“Laughter is the best medicine” is perhaps one of the most universally agreed-upon pillars of wellbeing. It’s a release of tension; tiny smatterings of blissful joy which can separate ourselves from our heaviest burdens. Yet, we’re able to use that separation not as a distraction, but as an opportunity (even just for a moment) to look at these burdens with a wider perspective, something incredible happens. For me, Humor becomes a tool for both processing internal hardships and expressing thoughts and experiences which might otherwise be quite heavy or hard to talk about.
As a kid, I grew up in an environment where, if my dreaded disability ever came up, the subject was always to be changed. Both at home and at school, The fact I was different was fiercely avoided in conversation, never explored. This was the case even as I grew older and became more conscious of how others were perceiving me. As a kid, the worst thing you can possibly be is different, and the anguish started to set in as I slowly realized I fell into that category ⎯ Hard.
Yet on occasion when I tried to speak these emotions aloud, the sentiment I was met with was very much “Your family loves you, your friends love you, that’s all that matters, so just accept it.” Invalidated, mourning my state of being felt as foolish as mourning the sun going down. It just simply was and had always been. There was nothing to be done, and so hardly a reason to dwell on it.
Acceptance is a pretty advanced life skill to ask of a kid under 10. This ‘status quo’ was what made it so excruciating. There was no ‘before,’ so there was nothing to mourn. There was no ‘trauma’ so there was nothing to heal from. There was no ‘blame’, so there was nothing to forgive. My disability just ‘was’, and I couldn’t find the resolution to be okay with that.
Yet, it was what my professor said one day in our elective memoir-writing class which brought this crisis to a halt. While I can’t quote her exact words, here’s exactly what I heard: “As you think about all the parts of your life you could write about. That thing – You know, that thing. The thing that you’d rather not get into. That pandora’s box in the corner, THAT’s what you write about. Feeling of apprehension is a fairly good sign that it is exactly what you need to run towards.”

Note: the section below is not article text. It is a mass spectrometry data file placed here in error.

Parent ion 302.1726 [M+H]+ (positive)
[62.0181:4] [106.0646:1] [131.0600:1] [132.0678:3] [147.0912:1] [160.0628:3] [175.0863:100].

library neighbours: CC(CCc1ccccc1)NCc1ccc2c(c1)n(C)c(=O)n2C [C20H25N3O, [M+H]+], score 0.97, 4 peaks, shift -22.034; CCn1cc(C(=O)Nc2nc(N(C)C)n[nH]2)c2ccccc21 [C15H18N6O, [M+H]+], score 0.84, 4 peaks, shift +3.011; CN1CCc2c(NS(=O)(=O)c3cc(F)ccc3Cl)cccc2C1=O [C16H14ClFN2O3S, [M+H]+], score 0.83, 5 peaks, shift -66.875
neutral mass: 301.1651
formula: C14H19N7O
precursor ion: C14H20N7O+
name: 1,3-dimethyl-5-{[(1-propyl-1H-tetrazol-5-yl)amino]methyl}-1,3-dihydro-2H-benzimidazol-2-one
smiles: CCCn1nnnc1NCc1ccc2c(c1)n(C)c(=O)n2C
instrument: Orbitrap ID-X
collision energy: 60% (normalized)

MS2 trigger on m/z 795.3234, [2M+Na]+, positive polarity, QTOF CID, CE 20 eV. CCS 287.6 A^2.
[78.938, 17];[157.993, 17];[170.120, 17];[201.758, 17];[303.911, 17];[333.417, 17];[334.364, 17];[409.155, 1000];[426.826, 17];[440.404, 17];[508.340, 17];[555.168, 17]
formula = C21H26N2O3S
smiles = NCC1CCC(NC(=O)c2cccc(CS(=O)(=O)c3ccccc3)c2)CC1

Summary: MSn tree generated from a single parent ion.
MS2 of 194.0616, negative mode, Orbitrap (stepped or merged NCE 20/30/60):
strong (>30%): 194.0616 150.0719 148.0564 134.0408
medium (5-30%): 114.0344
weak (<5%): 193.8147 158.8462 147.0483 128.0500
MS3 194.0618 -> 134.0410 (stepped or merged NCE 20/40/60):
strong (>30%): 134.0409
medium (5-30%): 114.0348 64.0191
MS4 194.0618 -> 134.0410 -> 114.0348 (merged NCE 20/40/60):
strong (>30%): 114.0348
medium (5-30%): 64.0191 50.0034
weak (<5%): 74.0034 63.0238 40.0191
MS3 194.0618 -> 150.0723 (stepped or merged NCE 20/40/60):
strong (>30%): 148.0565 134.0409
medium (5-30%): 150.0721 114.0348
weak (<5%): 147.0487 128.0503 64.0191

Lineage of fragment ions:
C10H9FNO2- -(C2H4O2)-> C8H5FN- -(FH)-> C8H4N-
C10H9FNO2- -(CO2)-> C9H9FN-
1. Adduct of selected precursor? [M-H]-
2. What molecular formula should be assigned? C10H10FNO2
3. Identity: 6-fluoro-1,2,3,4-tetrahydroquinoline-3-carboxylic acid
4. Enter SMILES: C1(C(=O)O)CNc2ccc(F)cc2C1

So I started talking. A lot. I poured out all these thoughts and emotions which I’d bottled up throughout my life, About my battles, and hardships, and my lowest of moments. I talked to as many people as would hear me, for as long as they would allow me to. And as I did, everyone started laughing – Thankfully.
Standup was never an aspiration of mine, yet finding comedy in disability was like one day asking the monster in my closet if he wanted my other Pop-Tart. I was able to acknowledge my struggles without giving power to them. It allowed me, for a moment, to coexist peacefully with my imperfect circumstances.
Like any story of transformation, this one is not one of finding ultimate peace, or slaying the beast once and for all. Despite having built the beginnings of a career out of discussing the fact I’m disabled with a room full of strangers on almost a nightly basis, I can’t stress enough how wrong it is to think I’m bulletproof, Tomorrow you may find me in a Costco parking lot, crying into my iced caramel macchiato after a 5-year-old in the checkout line loudly asked his hot dad why I ‘talk so weird’.
Humor highlights patterns, formulas, inconsistencies, and ironies within our lives. Almost like breaking your own fourth wall. It lets us lovingly examine ourselves through a microscope without waking the troll of self-criticism or judgement. It celebrates that the way we are IS the way we are. It accepts reality right now not as something to resent, but as something to marvel in and to build from.
Humor is a mechanism through which we can rappel down the darker caverns of our existence, all the while staying anchored to this reality that we are safe. And most importantly, that we are not alone. Now, with a small handful of years as an adult under my belt, I have much more important problems than that.
Keep the discussion going. I’d love to hear how humor has improved the way you get through internal conflict or life struggle. Please share in the comments below.
ABOUT THE AUTHOR
TINA FRIML (Moonlighting as Phoenix Rising School of Yoga Therapy Production Assistant) is a New York City-Based comedian. Originally from Burlington, Vermont. She appeared in the 2019 Just For Laughs Festival as a selected performer in the acclaimed New Faces series, 2019’s Limestone Comedy Festival, and has appeared in the 2018 NBC Comedy Spotlight Series at Boston’s Women in Comedy Festival. In her home state, she holds a 2019 readers’ choice award in “Seven Days’ for ‘best standup comic’ and was crowned the 2018 winner of ‘Vermont’s Funniest Comedian’ at the Vermont Comedy Club, where she got her start. She has since begun infiltrating stages in Boston, New York, Montreal, and London. Using animated optimism on her own physical disability, yet fearless honesty about the social assumptions that come with it, Tina befriends audiences of all sorts with her eccentric style, off-beat mind, and unexpected philosophy acquired through her unique circumstances.